At times, Tuesday night’s Republican presidential debate on nation security gave the unmistakable sensation of deja vu. The audience was culled from major conservative think tanks in Washington and familiar faces from the George W. Bush era such as former Deputy Defense Secretary Paul Wolfowitz, ex-speechwriter Marc Thiessen and erstwhile Cheney counsel David Addington kept appearing at the microphone to pose questions to the candidates. The issues sparked flashbacks, too: The candidates began the debate with a lengthy exchange on how best to balance civil liberties with expanded counterterrorism powers under the 2001 Patriot Act. And the most politically significant moment of the night came when a surging candidate was rebuked by his peers for arguing that empathy should dictate a certain level of forgiveness in U.S. policy on illegal immigrants—the exact circumstances of one of Rick Perry’s most crucial campaign stumbles earlier this year.
“If you say that we should not educate children who have come into our state for no reason than they’ve been brought there, by no fault of their own, I don’t think you have a heart,” Perry said in a September debate, defending his decision to provide in-state college tuition to some undocumented Texans. His rivals pounced, savaging him for providing a “magnet” for illegal immigration. In the following days, his grip on the conservative vote began to slip, and along with it, his frontrunner status.
On Tuesday, it was an ascendant Newt Gingrich who was faced with a question about his past support for giving government benefits, or even a path to legal status, to some undocumented immigrants. Gingrich began his answer with the usual paeans to legal immigration and border security before stating what he knows to be a conservative apostasy: “If you’ve been here 25 years and you got three kids and two grandkids, you’ve been paying taxes and obeying the law, you belong to a local church, I don’t think we’re going to separate you from your family, uproot you forcefully and kick you out,” he said. Later, he echoed Perry closely: “I don’t see any reason to punish somebody who came here at three years of age, but who wants to serve the United States of America.”
On cue Michele Bachmann and Mitt Romney circled in to attack. “We need to move away from magnets, not offer more,” Bachmann said. “Amnesty is a magnet,” Romney echoed. “I don’t see how the party that says it’s the party of the family is going to adopt an immigration policy which destroys families that have been here a quarter century,” Gingrich responded. “And I’m prepared to take the heat for saying, let’s be humane in enforcing the law without giving them citizenship but by finding a way to create legality so that they are not separated from their families.”
It’s unclear how all of this will play outside a debate hall filled with Heritage and AEI thinktankers—Gingrich’s home crowd if there ever was one. After the debate, Romney spokesman Eric Fehrnstrom took the “amnesty” baton and ran with it: “Mitt Romney is against amnesty, and Newt Gingrich made it very clear he was for amnesty,” he said.
Back in September, it was as much the tone of Perry’s answer as the substance that gave him problems with conservatives. In suggesting that immigration hawks were heartless, he was insulting a broad swath of his own party. It didn’t sit well with many Republicans and Perry later apologized for his rhetoric. Gingrich’s handling of the issue on Tuesday was much more deft: He invoked Reagan, made an appeal to party values and didn’t directly criticize those who disagree with him. “Gingrich defending the Perry position 100 times better than Perry ever did,” tweeted National Review’s Rich Lowry mid-debate. Other reactions were not so charitable. There have been observers predicting that the Gingrich surge-let is going to recede at any moment. Tuesday could have well been the beginning.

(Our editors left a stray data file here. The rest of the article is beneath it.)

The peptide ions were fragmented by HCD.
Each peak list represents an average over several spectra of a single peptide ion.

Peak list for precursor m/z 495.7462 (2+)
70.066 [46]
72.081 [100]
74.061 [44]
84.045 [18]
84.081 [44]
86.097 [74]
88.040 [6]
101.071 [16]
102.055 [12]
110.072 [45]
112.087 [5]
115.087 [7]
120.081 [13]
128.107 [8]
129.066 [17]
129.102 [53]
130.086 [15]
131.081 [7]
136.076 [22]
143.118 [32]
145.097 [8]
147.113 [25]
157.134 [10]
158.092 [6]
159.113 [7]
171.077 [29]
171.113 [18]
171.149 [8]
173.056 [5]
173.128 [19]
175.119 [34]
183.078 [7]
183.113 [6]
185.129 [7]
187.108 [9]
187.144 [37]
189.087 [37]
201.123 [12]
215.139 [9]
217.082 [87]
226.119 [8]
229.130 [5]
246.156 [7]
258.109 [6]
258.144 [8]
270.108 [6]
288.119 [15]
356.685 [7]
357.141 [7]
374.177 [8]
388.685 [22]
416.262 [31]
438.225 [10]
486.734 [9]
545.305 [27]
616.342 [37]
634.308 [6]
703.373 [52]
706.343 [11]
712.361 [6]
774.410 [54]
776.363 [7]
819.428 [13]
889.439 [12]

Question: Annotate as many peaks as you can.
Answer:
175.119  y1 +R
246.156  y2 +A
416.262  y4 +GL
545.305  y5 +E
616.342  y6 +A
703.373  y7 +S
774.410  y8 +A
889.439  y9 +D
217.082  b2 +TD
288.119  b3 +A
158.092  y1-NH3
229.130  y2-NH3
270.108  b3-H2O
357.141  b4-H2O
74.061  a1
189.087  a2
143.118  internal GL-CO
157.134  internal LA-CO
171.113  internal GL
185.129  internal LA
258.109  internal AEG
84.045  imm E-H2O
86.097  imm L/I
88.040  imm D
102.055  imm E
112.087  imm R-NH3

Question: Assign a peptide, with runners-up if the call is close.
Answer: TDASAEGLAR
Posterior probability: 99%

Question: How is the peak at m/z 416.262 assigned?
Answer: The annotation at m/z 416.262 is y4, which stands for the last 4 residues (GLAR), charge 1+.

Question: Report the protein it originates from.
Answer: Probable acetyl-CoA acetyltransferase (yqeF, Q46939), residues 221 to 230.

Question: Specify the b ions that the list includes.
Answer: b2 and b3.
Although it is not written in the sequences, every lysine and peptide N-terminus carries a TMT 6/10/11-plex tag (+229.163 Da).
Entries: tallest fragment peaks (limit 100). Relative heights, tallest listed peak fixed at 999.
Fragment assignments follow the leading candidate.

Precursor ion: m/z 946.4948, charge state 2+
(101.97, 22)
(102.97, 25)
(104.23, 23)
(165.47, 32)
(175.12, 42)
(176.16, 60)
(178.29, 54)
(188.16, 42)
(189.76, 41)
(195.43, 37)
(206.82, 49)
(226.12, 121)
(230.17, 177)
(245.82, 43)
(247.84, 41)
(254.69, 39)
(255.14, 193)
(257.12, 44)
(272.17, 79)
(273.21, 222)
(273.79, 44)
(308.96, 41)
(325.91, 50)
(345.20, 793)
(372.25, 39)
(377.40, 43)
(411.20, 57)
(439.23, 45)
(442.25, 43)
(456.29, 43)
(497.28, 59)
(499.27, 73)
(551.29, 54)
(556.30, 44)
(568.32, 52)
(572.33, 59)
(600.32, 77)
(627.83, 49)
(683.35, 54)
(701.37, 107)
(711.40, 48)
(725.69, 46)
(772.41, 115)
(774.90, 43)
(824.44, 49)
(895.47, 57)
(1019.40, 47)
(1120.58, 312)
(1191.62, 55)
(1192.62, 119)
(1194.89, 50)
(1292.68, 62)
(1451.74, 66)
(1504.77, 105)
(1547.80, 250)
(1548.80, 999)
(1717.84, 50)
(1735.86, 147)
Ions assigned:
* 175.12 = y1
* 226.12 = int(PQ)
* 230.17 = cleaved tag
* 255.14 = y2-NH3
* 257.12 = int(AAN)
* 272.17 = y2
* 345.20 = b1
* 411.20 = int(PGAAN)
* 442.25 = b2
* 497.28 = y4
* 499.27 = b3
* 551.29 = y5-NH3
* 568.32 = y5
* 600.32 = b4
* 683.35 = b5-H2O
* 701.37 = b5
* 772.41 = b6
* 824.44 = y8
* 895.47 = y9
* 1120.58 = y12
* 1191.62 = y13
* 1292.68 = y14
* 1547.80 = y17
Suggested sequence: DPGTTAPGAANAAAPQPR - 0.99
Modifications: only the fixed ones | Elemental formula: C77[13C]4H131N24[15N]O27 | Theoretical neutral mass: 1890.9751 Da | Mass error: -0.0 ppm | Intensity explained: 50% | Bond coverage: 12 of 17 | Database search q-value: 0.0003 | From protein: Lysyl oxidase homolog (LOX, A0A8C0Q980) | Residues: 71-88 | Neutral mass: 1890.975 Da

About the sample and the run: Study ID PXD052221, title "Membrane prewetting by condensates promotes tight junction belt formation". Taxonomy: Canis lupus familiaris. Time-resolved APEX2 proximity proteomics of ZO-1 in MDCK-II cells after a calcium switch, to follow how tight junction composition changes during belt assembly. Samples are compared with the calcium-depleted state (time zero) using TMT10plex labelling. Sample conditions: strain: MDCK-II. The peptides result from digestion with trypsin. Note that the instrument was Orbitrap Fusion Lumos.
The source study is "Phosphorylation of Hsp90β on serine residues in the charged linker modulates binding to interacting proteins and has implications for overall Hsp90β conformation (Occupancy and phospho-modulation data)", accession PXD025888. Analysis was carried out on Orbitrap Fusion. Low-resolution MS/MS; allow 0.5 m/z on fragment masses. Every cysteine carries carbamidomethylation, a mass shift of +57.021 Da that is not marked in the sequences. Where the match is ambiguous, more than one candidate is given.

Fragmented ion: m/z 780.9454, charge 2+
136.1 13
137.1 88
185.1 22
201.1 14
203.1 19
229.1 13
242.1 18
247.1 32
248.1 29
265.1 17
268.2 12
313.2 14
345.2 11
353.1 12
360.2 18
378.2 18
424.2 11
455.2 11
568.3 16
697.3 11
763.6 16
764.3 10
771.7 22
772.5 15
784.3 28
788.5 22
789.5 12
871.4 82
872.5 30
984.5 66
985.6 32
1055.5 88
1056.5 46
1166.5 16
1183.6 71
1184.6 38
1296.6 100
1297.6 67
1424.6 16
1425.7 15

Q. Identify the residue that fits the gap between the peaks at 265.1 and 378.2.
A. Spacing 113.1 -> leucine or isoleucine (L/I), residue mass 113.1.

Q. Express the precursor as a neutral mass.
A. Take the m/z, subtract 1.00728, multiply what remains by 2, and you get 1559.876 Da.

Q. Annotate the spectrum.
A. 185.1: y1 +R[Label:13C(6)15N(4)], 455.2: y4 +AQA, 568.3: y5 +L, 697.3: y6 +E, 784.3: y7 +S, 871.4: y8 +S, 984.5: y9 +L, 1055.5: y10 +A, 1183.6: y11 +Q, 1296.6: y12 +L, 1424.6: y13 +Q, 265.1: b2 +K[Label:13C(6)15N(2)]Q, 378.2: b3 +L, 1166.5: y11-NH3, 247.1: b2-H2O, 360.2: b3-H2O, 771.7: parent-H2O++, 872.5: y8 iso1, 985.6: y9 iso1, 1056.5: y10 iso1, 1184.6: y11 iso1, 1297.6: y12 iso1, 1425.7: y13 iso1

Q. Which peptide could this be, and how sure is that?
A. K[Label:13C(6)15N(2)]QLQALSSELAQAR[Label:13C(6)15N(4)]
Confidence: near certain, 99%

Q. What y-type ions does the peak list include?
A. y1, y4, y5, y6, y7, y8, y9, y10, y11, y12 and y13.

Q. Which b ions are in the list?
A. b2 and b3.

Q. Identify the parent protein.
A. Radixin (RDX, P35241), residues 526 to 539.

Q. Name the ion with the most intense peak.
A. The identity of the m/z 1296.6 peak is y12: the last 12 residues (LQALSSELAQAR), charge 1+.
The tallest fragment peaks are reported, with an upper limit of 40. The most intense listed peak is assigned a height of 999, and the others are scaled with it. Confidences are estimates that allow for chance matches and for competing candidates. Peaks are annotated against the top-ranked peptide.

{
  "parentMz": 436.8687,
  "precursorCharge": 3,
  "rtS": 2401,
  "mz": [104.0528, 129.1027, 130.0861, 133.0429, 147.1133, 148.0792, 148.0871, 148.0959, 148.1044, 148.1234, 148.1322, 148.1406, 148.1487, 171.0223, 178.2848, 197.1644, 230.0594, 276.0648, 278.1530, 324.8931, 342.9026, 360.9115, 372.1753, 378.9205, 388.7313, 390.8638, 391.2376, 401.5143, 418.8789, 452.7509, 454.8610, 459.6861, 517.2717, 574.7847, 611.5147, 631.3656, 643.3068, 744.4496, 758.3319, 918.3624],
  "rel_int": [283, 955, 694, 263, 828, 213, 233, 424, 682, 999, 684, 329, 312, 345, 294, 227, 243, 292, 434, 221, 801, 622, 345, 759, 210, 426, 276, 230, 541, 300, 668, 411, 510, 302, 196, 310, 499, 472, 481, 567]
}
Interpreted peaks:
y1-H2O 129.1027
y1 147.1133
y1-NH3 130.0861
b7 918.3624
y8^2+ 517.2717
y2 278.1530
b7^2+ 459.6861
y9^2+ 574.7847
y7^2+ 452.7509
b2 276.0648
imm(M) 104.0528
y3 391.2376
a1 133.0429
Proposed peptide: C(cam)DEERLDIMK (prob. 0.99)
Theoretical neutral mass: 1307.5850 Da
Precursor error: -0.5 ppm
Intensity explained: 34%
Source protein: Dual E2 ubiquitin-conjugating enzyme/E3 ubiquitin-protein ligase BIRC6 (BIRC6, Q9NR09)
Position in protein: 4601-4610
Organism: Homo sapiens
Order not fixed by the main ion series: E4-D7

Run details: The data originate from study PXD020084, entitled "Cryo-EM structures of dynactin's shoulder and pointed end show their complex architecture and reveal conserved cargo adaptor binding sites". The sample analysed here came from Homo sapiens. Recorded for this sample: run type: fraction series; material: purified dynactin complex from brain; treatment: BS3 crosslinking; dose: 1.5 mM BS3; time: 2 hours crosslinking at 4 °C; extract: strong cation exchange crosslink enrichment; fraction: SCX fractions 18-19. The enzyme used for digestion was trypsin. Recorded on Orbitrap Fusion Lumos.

As for the rest of the debate: Perry on the whole was slightly shaky. His call for Defense Secretary Leon Panetta’s resignation was met with silence in the debate hall, and his proposals to impose sanctions on Iran’s central bank and a no-fly zone over Syria—essentially an act of war—got banged around a bit. But there was no nuclear “oops” moment. Herman Cain, perhaps cowed by a long-running series of foreign policy gaffes, tried to punt on every question by merely saying he would carefully consider his options (as opposed to…?). He still managed to deliver deep-dish nonsense at several points, and if Israel ever goes to war with Iran over its nuclear program, we now know President Cain’s first step will be to quiz Israeli generals on Iranian topography. CNN moderator Wolf Blitzer primarily used Ron Paul as a foil to the other candidates, calling on in him to make his well-tread arguments for non-interventionism and civil libertarianism frequently throughout the debate.
Romney, meanwhile, was largely absent. He got less time on camera than in recent meetings, and while he gave characteristically carefully-positioned answers, he did little to shake things up. (To his advantage, perhaps.) Bachmann put her experience from the House Intelligence committee to work knowledgeably countering Perry’s proposal to cut all foreign aid to Pakistan, arguing that the relationship and the intel it bears is a vital asset to the U.S. in the region—it was one of her better debate moments in a long time, but seems unlikely to change her also-ran status in the polls. Santorum and Huntsman also put in performances that played to their strengths, but remain non-entities in the race. The real question is Gingrich. He put on another show, and despite their waning importance at this point in the cycle, debates have still played an outsize role in the nominating process so far. But any lasting impact of Tuesday’s debate will largely depend on how Gingrich’s answer on immigration plays out.